So why do some agents try to force buyers to sign Buyer Representation Agreements?
The plain truth of the matter is that real estate agents only get paid when they sell a property. Real estate agents don’t get paid to do showings, to do open houses, to research properties, to type up offers, to negotiate a good purchase price for you, etc. We get paid when we sell a property, which is ultimately a result of all the activities I just mentioned.
If a real estate agent is researching and previewing properties for you, showing you homes, giving you market updates, providing advice on submitting an offer, preparing and negotiating that offer, handling all the details around you taking ownership of your new home, and ultimately sharing their expertise with you, they want to get paid for it. Can you blame us?
So unfortunately many agents view the Buyer Representation Agreement as a tool to lock buyer clients into working with them and guaranteeing that when the client does decide to buy, the agent will get paid for it.
I don’t love the idea of forcing someone to be committed to me that doesn’t want to be. So I try to take a different approach.
How I handle the Buyer Representation Agreement
I will never ask a buyer to sign a Buyer Representation Agreement until we have been out to see some properties together and I feel like that buyer has gotten a chance to feel me out and I have gotten a chance to do the same. Do they like me? Do they understand the value of working with me? Do I like them?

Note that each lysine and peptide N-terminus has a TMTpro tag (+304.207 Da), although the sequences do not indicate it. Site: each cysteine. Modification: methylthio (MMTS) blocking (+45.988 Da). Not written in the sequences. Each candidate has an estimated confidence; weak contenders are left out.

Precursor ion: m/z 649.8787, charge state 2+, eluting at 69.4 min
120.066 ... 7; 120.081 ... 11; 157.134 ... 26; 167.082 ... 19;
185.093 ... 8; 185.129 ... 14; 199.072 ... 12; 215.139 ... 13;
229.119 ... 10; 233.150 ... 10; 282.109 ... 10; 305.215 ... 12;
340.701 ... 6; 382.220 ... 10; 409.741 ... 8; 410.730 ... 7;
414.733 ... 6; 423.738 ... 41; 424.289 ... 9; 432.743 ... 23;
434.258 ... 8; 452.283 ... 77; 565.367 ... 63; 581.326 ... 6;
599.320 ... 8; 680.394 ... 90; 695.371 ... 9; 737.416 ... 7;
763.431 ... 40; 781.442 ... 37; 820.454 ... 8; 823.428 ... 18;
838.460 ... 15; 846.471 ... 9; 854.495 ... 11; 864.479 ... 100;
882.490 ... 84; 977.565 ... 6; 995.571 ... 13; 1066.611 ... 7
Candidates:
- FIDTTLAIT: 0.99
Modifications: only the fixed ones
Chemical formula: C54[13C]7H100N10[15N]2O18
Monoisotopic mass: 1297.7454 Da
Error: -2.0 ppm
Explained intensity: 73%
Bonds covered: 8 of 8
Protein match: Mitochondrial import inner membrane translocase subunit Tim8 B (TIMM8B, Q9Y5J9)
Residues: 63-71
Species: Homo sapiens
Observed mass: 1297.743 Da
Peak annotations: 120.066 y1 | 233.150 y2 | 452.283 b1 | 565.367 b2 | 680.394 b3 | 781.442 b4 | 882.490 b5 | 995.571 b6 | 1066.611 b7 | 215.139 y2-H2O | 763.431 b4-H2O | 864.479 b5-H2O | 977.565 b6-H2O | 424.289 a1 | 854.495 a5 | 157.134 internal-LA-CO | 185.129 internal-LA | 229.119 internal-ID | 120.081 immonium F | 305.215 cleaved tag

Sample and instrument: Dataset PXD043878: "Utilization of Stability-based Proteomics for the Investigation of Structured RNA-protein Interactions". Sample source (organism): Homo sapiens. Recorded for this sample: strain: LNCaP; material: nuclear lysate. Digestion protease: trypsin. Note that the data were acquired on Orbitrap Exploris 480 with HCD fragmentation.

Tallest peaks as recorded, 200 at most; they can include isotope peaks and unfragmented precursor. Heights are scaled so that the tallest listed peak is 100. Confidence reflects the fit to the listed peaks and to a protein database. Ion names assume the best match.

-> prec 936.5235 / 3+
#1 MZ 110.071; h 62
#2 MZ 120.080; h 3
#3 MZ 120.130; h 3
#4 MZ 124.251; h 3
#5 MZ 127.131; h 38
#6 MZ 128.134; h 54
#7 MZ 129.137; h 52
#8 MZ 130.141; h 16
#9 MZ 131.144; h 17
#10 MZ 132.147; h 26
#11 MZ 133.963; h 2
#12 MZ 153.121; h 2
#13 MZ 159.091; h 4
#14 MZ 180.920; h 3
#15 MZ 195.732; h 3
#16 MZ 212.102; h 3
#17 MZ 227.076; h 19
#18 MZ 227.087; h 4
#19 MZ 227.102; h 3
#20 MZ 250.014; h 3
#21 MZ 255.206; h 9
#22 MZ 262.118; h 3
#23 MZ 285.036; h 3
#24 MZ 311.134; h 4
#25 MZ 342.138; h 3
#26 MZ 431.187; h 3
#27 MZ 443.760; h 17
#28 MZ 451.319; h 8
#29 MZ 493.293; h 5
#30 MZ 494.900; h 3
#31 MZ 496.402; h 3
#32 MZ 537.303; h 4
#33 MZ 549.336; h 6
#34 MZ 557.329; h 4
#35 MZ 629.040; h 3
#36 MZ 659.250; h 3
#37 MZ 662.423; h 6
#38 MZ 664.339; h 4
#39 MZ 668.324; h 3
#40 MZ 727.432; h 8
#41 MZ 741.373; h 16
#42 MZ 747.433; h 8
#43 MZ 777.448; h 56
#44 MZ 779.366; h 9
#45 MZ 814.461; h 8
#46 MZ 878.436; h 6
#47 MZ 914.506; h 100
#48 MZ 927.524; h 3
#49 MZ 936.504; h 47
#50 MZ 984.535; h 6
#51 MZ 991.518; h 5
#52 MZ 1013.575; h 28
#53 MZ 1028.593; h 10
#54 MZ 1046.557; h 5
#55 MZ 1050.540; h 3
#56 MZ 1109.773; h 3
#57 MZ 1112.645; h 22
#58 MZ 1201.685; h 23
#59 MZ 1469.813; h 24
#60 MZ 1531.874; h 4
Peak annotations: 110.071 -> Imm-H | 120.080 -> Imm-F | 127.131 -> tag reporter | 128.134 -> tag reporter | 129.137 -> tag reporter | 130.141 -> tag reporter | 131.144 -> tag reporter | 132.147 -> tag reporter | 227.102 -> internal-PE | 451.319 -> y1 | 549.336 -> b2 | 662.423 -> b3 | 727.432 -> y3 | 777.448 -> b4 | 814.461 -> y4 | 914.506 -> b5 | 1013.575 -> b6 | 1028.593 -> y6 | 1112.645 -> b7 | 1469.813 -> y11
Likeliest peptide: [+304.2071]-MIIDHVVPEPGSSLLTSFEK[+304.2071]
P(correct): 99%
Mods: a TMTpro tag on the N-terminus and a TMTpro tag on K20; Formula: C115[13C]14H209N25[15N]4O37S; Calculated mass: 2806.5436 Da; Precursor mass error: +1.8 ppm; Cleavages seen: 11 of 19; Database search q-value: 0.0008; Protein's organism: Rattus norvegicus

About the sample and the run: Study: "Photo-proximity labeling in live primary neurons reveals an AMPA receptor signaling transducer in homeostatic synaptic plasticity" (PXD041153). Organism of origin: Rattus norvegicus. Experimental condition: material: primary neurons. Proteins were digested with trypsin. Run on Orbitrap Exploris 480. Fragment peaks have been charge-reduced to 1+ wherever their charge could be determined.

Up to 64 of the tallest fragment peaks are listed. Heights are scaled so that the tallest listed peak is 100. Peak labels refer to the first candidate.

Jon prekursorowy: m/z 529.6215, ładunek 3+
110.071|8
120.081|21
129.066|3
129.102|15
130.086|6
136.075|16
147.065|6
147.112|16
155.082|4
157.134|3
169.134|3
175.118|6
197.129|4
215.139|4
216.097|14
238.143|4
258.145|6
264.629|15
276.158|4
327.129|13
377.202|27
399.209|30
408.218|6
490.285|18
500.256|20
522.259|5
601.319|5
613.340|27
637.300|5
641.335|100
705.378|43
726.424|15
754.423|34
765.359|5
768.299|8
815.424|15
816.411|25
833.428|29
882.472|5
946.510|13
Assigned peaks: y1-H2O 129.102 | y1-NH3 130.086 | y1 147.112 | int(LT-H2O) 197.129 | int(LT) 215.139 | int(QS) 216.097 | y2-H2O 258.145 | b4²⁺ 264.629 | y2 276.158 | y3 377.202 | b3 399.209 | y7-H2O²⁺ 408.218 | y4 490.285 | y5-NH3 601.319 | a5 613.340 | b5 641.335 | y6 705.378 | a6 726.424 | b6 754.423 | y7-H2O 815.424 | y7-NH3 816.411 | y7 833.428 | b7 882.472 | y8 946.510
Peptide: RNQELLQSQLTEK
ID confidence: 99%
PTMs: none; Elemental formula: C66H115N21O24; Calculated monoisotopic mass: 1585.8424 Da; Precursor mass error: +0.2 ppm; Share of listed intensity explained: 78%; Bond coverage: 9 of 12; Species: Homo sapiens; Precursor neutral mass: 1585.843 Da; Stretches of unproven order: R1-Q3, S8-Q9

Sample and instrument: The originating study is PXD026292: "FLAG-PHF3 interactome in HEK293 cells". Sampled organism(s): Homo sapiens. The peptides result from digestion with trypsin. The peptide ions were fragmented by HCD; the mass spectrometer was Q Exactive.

The contract binds two parties – the agent and the buyer. So both parties have to want to work together.
I prefer to build the trust of my clients first before ever approaching the conversation. How do they know if they want to commit to working with me if they don’t know who I am and my integrity yet?
Once the rapport and trust has been established, I sit down with my buyer clients and go through the Buyer Representation Agreement in detail, answer any questions they may have and they realize that having a signed BRA is actually a good thing!
Make sure you really like your real estate agent, are confident in his/her abilities, and know they will work hard for you before you sign a BRA. But when you meet an agent who possesses these qualities you would be wise to sign a BRA. It means that that agent is legally committed to representing your interests. It’s a serious commitment and one that real estate agents do not take lightly.
Up next - Step 6: Let The House Hunting Begin
Do you have questions about the home buying process? That's what I'm here for! Drop me an e-mail or give me a call and I'd be happy to help.